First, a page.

Investing in penny stocks — in other words shares that cost below £1 each — is rarely boring. But from an investment perspective, this is not always a good thing.
Low-cost UK shares like these are often traded in large volumes because of their cheapness. This can result in huge share price volatility and an investor can see the value of their holdings vanish in the blink of an eye. The lion’s share of penny stocks are also pretty small — at least compared with most other listed companies — so the chances of failure can be higher when trading conditions worsen.
Why I like low-cost UK shares
Investors such as me need to be aware of these dangers. But, in my view, they don’t make penny stocks a sub-asset class to avoid. Like all UK shares they expose you and I to a higher level of risk than, say, investing in a bog-standard savings account. With some decent research though it’s possible to minimise the risk and separate the truly great stocks from the dangerous duds.
I like penny stocks because they often tend to be smaller companies that have plenty of room to grow. Sure, their business models and the markets in which they operate can often be highly untested. But if these companies get it right they can soar in value over a number of years and make their shareholders a fortune in the process.
US tech giant Apple is perhaps one of the most famous ex-penny stocks which has now taken on legendary status. As recently as 2009, the iPhone maker’s shares traded inside penny stock territory of below $5. Today, they change hands for $171.70 apiece.
3 penny stocks I’d buy right now
In this first of two articles I will reveal eight of what I consider to be the best British penny stocks to buy right now. Here are the first three low-cost stocks I’m considering snapping up for my own shares portfolio (look out for Part 2 of this analysis tomorrow).
One way I’d seek to make money from the UK’s colossal homes shortage is to buy shares in Brickability Group (LSE: BRCK). The government will have to ramp up housebuilding activity over the next decade to meet strong and enduring buyer demand. I therefore expect profits at this brick-making penny stock to rise sharply.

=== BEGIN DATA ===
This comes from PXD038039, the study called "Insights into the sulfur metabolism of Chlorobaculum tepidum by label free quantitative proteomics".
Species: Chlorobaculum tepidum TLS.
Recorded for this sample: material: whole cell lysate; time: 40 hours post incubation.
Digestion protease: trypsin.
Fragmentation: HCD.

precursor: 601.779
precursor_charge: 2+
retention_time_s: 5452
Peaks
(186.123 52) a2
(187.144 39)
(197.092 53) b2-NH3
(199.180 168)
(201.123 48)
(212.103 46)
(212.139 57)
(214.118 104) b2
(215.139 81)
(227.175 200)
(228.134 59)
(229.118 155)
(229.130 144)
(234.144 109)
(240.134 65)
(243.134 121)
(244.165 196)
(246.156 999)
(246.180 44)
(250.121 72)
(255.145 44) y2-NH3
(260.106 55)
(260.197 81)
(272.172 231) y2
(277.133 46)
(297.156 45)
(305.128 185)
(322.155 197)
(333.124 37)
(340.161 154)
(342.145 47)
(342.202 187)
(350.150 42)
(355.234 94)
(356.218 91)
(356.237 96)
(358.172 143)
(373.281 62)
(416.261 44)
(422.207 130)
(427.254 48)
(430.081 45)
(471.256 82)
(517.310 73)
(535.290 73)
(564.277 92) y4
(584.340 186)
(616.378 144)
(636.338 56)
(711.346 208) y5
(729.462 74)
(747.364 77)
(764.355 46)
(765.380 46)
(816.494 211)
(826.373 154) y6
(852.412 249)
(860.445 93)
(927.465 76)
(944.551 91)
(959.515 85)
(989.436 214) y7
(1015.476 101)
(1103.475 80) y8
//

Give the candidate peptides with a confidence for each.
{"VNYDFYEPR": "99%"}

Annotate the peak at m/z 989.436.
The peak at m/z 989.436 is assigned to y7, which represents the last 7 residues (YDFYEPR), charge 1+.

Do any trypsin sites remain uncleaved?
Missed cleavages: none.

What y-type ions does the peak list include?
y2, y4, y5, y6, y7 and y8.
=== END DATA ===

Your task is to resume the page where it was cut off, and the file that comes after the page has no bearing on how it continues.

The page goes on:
Brickability is already making waves as housebuilders steadily ramp up their construction activity. Last month, the building materials supplier actually said trading was ahead of forecast for the year to March 2022. This follows news of “strong” order books across the business in December, and news that orders stood at record highs at Brickability’s roofing division.
Brickability doesn’t just make bricks. It also supplies doors, windows, flooring, and various other products that give it extra opportunities to capitalise on the homebuilding boom. And it has plenty of liquidity with which to boost its product ranges through acquisitions, a stage on which it has been active in recent times.
I like Brickability a lot, even though a downturn in the housing market is an ever-present threat. This could happen for example if the Bank of England raises interest rates sharply over the next couple of years.
Auto retailer Pendragon (LSE: PDG) could face revenue problems in the short-to-medium term if inflation continues to soar. Latest data from Barclaycard showed consumer card spending rose 7.4% in January versus the same month in 2020. This was the slowest rate of growth since April 2021.
Sellers of big-ticket items like new cars are particularly vulnerable when shopping budgets come under pressure. But I feel Pendragon’s used-car operations will help take the sting out of things. Cars remain essential commodities for many people and they will switch down to cheaper, pre-owned vehicles in tough times.
I like Pendragon because I think the number of electric vehicles (EVs) it sells will soar over the next decade. People are rapidly switching to these low-emissions vehicles on a combination of rising environmental concerns and increasing fuel costs. They’re tipped to keep rising in popularity too as they become cheaper to produce and, by extension, to buy as well.
The Climate Change Committee, an independent advisory body to the government, predicts there could be 18m EVs on British roads by 2030. That compares with the 400,000 or so right now. I think Pendragon’s one of the best-value penny stocks to capitalise on this booming industry. Today, the retailer trades on a forward price-to-earnings (P/E) ratio of below 7 times.
Metals miner Atlantic Lithium (LSE: ALL) is another penny stock whose profits could soar as EV sales balloon. The raw material it plans to pull from the ground in Ghana is widely used in the batteries that power these next-generation vehicles.
Mining for any natural resource is highly risky business. And it could be argued that Atlantic Lithium carries more risk than many others in the industry. Exploration work at its Ewoyya lithium project remains highly encouraging.
Indeed, progress on this front has lifted the share price 70% higher over the past year. But the business hasn’t actually pulled any of the material out of the ground yet. In the absence of any revenues it could be forced to take on more debt. It may even tap shareholders to continue its operations.
Still, it’s my opinion that Atlantic Lithium is worth the risk, given the rate at which lithium demand is tipped to boom. Analysts at Statista think annual worldwide lithium consumption will hit 1.79m tonnes by 2030. That’s up considerably from the 497,000 tonnes predicted for this year. The final figure could be even higher if lawmakers — many of which are straining to hit their climate targets — introduce fresh incentives to boost EV sales.